Adelaide, South Australia – Due to early diagnosis and improved treatment, the number of breast cancer survivors is increasing. All of these women will need follow-up mammography to detect recurrent or new disease. International breast cancer clinical guidelines recommend annual follow-up mammograms for every woman after treatment for early breast cancer, regardless of their risk of recurrence.
In the study, “A Patient-Level Calibration Framework for Evaluating Surveillance Strategies: A Case Study of Mammographic Follow-Up After Early Breast Cancer,” researchers from the University of Adelaide – Discipline of Public Health demonstrate the use of de-identified, routinely collected health service data and simulation modelling to predict the long-term costs and health outcomes of alternative mammography schedules for women, based on their age and the features of their primary breast cancer.
The results showed that for younger postmenopausal women at moderate risk of recurrence, annual follow-up for five years, with two yearly visits thereafter appears to be cost-effective. For older women, a mammography schedule similar to screening intervals in the general population (2 yearly) is likely to be most cost-effective, if women continue to attend follow-up mammography.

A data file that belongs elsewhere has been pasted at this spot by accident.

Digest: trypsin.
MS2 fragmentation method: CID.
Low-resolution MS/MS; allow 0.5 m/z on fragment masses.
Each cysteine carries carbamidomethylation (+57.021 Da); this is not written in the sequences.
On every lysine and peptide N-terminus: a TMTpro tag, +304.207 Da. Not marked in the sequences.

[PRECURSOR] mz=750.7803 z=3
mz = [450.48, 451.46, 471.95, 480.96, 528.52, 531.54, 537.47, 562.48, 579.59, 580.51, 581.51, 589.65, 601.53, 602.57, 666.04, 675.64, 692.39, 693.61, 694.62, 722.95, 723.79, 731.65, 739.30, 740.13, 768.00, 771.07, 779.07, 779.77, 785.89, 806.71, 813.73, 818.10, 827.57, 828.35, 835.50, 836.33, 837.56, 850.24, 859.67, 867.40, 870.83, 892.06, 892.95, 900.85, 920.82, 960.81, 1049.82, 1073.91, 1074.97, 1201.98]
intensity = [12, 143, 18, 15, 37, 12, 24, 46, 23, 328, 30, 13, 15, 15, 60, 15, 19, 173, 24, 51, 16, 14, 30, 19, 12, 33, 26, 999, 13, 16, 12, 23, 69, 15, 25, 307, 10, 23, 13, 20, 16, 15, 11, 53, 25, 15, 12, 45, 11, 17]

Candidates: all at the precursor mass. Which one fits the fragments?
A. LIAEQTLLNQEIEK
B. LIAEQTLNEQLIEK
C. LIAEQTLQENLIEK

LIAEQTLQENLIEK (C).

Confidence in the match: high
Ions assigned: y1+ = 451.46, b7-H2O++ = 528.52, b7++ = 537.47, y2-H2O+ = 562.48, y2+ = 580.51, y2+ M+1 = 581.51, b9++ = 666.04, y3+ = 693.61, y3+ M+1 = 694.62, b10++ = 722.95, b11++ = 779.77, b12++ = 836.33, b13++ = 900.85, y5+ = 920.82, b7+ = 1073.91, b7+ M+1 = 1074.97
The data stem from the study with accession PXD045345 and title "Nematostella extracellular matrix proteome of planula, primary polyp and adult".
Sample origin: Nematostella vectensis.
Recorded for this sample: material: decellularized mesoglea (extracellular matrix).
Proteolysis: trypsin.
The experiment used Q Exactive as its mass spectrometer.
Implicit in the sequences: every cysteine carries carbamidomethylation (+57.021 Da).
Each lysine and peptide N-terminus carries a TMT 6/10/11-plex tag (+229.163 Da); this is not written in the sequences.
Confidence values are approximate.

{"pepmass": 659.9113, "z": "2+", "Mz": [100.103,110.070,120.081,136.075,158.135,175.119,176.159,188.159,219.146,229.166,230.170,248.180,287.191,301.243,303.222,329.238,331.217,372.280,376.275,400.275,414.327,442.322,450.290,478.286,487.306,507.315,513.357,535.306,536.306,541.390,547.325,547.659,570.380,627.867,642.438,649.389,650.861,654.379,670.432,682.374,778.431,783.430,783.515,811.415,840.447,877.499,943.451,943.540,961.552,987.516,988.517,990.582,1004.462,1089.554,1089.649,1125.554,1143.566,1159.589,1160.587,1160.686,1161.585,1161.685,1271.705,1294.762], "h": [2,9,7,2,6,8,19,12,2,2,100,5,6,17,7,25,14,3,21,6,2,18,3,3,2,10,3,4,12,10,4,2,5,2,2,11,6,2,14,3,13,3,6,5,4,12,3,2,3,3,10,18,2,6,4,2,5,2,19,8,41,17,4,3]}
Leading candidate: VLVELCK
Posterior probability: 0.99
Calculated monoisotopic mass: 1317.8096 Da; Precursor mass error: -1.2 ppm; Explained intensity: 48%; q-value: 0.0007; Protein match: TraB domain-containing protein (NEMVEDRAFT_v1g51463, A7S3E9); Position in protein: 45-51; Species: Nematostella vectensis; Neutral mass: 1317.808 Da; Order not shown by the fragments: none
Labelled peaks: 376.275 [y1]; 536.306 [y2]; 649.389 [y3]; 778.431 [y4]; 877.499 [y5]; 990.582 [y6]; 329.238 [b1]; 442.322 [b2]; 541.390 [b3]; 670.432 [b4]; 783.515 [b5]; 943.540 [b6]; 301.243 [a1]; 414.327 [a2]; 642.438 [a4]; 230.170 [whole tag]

The researchers conclude that the current ‘one size fits all’ guideline of annual follow-up mammography may not be cost-effective for all women with early breast cancer. If the results are validated with larger, better quality datasets, this work could set the stage for personalised mammographic follow-up after breast cancer.
Study author, Professor Jon Karnon states, “Early diagnosis and more effective treatment have significantly improved the prognosis of many cancer patients, but approaches to surveillance have not changed. These results indicate the potential to improve surveillance of cancer survivors from both a patient and health system perspective.”